Google Docs and Google Sites have new keyboard shortcuts and better screen reader support with support for two screen readers: JAWS and ChromeVox. Members of the blind community can now use JAWS, VoiceOver and ChromeVox within Google Calendars to manage your calendars, create and edit events or simply browse your events.
For more information on Accessibility within Google go to http://www.google.com/accessibility/
To celebrate World Autism Awareness Month in April, Ambitious about Autism is bringing some of the best and most recent films about autism straight to your computer screen. The programme will feature four online film screenings on our website during April 2012. Click here to get the Autism Film club password to see the films.
The two remaining films to be shown are:
USA / 2011 / colour / not rated / 63 mins: Streaming on Wednesday 18 April 2012
Animating Autism is a feature length documentary on autism that follows seven individuals on the spectrum as they collaborate to create a short animated film. The documentary follows them as they learn how to turn their sketches into movies and form lasting friendships.
USA / 2011 / colour / not rated / 84 mins: Streaming on our website on Wednesday 25 April 2012
In Loving Lampposts, we witness this debate and meet the parents, doctors, therapists, and autistic people who are redefining autism at a moment when it’s better known than ever before. Motivated by his son’s diagnosis, filmmaker Todd Drezner explores the changing world of autism and learns the truth of the saying, “if you’ve met one autistic person, you’ve met one autistic person.”
Can you vouch for the fact that using ICT to support pupils with additional support needs in your class/school is making a difference? Would you be prepared to share your story with other practioners?
The CALL Centre (based at Moray House, University of Edinburgh) are looking for one East Lothian school to give a 30 minute presentation at their ICT and Inclusion Day on the 14th June, illustrating how ICT (software or hardware) has been used to help pupils with additional support needs in the school. Teachers are welcome to involve a small number of pupils in the presentation, if this is appropriate. Please contact Allan Wilson firstname.lastname@example.org or call him on 0131 651 6068.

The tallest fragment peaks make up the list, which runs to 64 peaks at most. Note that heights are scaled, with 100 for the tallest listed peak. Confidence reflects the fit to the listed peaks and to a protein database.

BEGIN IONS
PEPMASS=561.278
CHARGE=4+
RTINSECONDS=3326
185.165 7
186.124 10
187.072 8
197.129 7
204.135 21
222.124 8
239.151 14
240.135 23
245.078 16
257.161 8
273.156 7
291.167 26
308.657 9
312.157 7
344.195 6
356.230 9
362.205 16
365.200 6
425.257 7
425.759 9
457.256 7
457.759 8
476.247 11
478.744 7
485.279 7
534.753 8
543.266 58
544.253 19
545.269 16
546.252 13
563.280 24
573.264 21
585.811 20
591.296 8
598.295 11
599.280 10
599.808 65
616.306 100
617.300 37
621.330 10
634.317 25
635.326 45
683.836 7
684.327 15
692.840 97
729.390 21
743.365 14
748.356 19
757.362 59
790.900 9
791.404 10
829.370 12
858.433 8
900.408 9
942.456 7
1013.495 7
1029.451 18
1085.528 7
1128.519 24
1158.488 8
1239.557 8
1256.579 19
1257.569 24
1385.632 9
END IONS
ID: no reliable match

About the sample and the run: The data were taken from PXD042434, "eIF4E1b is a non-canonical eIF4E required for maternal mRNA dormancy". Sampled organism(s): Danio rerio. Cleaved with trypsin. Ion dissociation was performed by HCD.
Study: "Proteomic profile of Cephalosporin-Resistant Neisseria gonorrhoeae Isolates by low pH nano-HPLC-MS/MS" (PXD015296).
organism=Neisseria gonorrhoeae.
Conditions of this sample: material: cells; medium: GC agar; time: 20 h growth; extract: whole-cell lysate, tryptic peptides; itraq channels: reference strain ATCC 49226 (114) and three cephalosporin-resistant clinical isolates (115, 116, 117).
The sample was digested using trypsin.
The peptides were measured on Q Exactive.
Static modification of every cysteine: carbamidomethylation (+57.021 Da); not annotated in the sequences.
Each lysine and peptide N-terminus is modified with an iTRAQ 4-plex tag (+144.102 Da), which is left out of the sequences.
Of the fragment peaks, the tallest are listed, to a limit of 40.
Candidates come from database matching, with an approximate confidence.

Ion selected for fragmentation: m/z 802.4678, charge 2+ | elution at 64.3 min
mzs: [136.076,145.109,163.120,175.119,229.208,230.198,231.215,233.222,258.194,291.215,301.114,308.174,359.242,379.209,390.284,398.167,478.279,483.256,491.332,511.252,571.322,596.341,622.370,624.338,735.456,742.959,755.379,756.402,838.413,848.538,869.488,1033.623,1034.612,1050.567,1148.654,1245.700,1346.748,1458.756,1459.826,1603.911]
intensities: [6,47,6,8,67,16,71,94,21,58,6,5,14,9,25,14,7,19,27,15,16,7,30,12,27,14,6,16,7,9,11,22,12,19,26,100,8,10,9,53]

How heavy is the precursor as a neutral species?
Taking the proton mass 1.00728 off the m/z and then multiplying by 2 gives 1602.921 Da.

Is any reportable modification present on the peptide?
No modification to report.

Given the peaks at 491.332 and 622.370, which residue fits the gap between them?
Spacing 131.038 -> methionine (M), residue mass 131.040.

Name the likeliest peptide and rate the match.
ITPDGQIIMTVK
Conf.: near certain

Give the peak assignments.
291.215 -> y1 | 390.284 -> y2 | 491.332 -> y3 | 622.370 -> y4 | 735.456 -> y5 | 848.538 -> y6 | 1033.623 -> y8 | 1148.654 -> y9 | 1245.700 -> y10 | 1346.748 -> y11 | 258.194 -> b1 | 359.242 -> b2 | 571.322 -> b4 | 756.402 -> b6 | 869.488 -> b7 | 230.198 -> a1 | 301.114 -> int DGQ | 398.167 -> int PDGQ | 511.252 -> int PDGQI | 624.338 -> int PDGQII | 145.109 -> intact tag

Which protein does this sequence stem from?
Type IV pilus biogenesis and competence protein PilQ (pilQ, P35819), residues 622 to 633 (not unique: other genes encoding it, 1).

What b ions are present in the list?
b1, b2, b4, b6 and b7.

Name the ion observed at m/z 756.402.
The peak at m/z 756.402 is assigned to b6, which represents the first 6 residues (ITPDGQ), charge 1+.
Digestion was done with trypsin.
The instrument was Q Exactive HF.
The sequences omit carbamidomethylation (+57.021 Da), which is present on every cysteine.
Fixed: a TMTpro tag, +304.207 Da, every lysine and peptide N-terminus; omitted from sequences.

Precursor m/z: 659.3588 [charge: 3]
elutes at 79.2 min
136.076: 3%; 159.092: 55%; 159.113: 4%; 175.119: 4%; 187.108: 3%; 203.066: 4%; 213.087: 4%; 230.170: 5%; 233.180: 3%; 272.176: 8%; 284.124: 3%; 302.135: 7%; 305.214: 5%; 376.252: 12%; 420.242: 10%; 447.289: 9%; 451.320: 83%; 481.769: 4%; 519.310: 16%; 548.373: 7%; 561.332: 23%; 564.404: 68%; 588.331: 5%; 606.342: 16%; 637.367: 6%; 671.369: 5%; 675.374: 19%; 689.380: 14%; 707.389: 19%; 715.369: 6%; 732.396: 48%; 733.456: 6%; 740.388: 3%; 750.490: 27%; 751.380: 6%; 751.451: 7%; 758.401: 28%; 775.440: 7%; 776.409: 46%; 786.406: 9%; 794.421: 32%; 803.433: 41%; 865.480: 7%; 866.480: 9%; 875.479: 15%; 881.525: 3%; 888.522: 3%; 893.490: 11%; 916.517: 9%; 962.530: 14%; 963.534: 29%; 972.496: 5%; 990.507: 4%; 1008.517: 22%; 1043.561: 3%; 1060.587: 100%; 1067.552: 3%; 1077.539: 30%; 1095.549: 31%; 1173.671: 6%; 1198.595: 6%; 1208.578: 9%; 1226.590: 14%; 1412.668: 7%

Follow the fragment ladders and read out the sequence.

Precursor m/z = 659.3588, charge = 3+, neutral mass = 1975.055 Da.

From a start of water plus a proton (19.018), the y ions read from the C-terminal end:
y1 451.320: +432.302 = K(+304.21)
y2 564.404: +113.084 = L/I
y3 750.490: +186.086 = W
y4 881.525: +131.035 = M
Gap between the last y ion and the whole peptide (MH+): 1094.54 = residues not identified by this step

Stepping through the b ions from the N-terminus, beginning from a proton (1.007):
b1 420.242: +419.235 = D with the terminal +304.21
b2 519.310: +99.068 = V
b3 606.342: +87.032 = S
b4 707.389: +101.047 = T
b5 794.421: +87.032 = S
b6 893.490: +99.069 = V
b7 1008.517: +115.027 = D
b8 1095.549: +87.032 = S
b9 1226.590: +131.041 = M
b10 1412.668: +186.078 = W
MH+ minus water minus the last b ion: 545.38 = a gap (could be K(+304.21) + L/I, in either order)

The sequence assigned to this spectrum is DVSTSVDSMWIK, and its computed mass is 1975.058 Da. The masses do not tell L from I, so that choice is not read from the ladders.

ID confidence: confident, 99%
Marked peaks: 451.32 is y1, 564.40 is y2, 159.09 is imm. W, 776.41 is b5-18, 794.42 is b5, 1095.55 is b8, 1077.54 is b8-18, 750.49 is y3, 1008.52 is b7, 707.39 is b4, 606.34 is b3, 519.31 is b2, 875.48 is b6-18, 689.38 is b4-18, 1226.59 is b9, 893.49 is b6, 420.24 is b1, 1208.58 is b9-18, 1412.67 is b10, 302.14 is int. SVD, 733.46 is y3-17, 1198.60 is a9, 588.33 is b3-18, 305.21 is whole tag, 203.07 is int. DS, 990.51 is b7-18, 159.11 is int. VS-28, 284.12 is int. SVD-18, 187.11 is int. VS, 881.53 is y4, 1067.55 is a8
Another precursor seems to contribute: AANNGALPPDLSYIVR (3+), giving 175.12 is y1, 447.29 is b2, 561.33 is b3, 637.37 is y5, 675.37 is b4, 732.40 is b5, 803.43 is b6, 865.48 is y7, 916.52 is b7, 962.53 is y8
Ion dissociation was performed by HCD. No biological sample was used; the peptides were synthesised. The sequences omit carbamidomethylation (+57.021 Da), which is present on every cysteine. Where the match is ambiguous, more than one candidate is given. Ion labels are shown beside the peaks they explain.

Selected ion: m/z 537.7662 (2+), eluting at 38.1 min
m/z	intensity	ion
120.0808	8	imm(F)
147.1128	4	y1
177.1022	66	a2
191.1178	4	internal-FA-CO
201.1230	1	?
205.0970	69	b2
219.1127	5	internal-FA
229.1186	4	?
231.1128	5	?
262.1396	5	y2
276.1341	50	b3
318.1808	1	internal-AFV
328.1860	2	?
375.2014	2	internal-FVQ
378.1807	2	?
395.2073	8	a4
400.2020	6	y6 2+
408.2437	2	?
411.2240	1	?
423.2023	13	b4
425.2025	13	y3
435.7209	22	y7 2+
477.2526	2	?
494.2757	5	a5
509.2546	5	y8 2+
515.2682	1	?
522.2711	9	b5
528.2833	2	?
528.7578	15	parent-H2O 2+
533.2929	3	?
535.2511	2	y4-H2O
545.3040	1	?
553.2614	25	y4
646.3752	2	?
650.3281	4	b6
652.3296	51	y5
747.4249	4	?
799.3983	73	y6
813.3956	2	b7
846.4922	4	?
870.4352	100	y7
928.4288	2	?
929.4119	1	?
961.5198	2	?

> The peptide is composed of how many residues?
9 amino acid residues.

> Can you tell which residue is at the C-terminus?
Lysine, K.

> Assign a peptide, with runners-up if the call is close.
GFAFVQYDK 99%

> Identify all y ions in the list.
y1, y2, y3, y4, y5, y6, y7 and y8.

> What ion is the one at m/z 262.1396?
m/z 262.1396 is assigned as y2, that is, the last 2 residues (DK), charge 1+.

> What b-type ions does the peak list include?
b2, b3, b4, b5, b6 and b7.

Not sure if you want to do a presentation but would like to share your story less formally? Email Shirley Lawson for a chat. email@example.com
Windows 7 Accessibility Guide
Microsoft has incuded a range of accessibility features (Accessibility Options) in its operating systems since 2005. Windows 7 has many improved features and a change of name from Accessibility Options to Ease of Access Centre. These features provide a valuable and often overlooked method of supporting learners with additional support needs. Built in accessibility tools include Narrator (text to speech) and Magnifier (enlarges information on the screen)
Craig Mills at CALL Scotland has produced this excellent, informative guide – thank you!
Jonathon listened to the audio then made his choice…”Where is the apple?” Rachel used a switch to do the same activity. Great excitement when the right image was selected and the reward music and flashing lights was played! Easy to make activities using Choose-it Maker 2 software.
Images created by Ivan Marah, 4th year work placement student from Dunbar Grammar. Software activity by Jane MacDonald.